The Navy separated 75 sailors last week, bringing the total number of separations over refusal to get vaccinated against COVID-19 to 544.
Of the separations, 519 were active-duty sailors who have served more than 180 days, 22 were sailors in their first 180 days and three are reservists, according to the Navy’s weekly COVID-19 update, which publishes Wednesdays.
Of the branches, the Navy has the second-most separations behind the Marine Corps. As of March 16, 1,174 Marines were separated due to refusal to get vaccinated against COVID-19, an increase of 136 since March 9.
The Air Force has separated 212 airmen, the service announced last week. The Army made its first separations this past week, with three soldiers separated for continued refusal to get vaccinated against the disease caused by SARS-CoV-2.
The Army, Navy, Marine Corps and Air Force have now all approved at least one religious exemption, although the Navy’s one approval is on a conditional basis, with the sailor required to get vaccinated if they return to active or reserve status.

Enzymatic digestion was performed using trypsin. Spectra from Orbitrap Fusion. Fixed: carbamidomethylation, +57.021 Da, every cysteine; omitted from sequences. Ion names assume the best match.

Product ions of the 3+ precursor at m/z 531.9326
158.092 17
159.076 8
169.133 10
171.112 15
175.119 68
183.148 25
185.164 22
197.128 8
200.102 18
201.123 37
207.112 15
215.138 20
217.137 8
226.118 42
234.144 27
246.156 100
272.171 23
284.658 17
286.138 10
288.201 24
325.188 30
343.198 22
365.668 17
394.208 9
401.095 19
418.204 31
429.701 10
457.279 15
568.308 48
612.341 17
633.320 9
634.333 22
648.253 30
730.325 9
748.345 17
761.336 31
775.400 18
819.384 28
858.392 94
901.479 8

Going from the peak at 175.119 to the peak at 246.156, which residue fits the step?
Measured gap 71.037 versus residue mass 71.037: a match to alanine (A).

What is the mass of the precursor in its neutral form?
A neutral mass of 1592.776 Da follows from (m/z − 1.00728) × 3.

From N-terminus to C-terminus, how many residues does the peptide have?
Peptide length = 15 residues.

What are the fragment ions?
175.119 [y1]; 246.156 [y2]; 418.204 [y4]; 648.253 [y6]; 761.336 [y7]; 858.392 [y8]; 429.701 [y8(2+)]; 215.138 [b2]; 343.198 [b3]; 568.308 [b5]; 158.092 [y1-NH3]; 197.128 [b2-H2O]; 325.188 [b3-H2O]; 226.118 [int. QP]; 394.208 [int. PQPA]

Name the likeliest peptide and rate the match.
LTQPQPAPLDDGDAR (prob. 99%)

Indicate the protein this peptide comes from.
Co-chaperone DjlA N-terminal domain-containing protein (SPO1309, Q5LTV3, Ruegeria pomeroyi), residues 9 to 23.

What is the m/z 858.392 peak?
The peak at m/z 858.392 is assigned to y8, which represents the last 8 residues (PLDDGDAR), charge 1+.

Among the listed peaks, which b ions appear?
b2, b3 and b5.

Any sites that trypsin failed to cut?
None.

The Air Force has approved a total of 23 religious exemptions, with the Army approving two. The Marine Corps has approved six religious exemptions.
The Navy approved 12 permanent medical, 212 temporary medical and 26 administrative vaccine waivers for active-duty sailors. It approved one permanent medical, 10 temporary medical and 24 administrative exemptions for reservists.
As of March 16, 4,583 active-duty sailors were not yet fully vaccinated, which includes those with granted exemptions and those in the process of getting vaccinated. It is a decrease of 10 sailors over the previous week.
The number of reservists not fully vaccinated climbed by 25 to 3,265 between March 9 and March 16.
Active-duty Marines are currently 97 percent fully vaccinated, with another 1 percent partially vaccinated. Reservists are 90 percent fully vaccinated.